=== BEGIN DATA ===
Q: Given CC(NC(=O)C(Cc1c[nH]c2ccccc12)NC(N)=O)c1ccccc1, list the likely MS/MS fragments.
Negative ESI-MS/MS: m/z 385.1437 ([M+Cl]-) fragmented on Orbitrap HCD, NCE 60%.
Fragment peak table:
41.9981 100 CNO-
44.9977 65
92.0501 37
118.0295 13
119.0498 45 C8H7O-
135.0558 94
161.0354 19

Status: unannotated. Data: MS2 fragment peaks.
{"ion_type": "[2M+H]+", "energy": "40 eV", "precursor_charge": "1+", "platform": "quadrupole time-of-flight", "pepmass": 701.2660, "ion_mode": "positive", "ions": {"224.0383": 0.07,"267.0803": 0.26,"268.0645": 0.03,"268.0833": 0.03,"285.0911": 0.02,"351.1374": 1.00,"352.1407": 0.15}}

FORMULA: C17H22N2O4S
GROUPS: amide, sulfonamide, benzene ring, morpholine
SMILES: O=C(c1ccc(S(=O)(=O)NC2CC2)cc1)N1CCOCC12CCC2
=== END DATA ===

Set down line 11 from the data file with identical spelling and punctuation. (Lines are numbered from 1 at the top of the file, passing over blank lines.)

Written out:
Status: unannotated. Data: MS2 fragment peaks.